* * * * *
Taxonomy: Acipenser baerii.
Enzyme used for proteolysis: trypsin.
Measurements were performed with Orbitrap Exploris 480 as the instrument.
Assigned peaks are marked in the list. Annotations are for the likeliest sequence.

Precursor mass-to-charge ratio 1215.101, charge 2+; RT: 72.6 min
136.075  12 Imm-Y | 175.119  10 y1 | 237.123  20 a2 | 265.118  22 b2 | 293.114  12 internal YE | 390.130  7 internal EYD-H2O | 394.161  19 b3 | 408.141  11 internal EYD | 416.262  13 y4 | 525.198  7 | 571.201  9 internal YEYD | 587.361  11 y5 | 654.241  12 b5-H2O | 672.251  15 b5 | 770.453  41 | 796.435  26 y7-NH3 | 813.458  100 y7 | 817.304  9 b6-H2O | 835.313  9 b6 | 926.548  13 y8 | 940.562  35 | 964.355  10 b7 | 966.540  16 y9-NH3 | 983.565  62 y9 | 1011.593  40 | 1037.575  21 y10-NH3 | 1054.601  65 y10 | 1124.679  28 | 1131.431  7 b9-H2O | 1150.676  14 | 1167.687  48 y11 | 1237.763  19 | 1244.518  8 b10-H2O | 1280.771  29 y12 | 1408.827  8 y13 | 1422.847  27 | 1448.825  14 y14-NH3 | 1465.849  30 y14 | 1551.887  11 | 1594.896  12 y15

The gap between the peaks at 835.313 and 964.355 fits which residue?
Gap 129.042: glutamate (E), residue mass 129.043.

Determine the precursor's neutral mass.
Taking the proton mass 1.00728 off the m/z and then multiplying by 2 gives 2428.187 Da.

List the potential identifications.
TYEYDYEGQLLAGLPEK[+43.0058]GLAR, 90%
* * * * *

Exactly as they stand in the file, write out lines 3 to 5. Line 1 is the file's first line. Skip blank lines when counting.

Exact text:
Measurements were performed with Orbitrap Exploris 480 as the instrument.
Assigned peaks are marked in the list. Annotations are for the likeliest sequence.

Precursor mass-to-charge ratio 1215.101, charge 2+; RT: 72.6 min